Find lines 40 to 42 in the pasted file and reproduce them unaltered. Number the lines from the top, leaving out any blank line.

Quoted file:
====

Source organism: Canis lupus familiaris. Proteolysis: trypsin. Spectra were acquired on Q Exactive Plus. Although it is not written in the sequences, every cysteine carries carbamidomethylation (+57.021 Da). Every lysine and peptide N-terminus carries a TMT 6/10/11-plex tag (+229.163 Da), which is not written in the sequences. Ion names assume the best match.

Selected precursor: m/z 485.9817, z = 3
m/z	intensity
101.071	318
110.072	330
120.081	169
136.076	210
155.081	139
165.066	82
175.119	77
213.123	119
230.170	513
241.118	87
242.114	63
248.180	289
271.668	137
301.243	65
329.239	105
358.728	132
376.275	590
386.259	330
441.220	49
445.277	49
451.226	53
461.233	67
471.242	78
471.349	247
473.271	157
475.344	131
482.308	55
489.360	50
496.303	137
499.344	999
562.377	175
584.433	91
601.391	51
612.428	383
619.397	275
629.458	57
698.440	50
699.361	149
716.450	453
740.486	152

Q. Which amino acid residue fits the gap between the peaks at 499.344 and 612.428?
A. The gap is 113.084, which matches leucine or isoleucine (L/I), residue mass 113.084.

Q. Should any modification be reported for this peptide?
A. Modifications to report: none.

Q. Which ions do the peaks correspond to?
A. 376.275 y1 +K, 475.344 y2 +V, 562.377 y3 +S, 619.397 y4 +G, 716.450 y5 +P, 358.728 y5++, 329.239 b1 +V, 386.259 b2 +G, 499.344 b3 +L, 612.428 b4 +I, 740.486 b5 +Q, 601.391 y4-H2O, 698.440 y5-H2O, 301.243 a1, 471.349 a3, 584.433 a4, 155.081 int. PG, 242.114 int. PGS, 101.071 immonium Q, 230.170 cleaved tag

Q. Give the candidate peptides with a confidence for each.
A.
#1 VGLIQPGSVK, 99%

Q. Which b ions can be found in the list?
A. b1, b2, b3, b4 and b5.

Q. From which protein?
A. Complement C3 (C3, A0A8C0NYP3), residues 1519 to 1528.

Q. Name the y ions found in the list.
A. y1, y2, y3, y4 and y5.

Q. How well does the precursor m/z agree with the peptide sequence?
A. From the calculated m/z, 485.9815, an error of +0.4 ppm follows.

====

698.440	50
699.361	149
716.450	453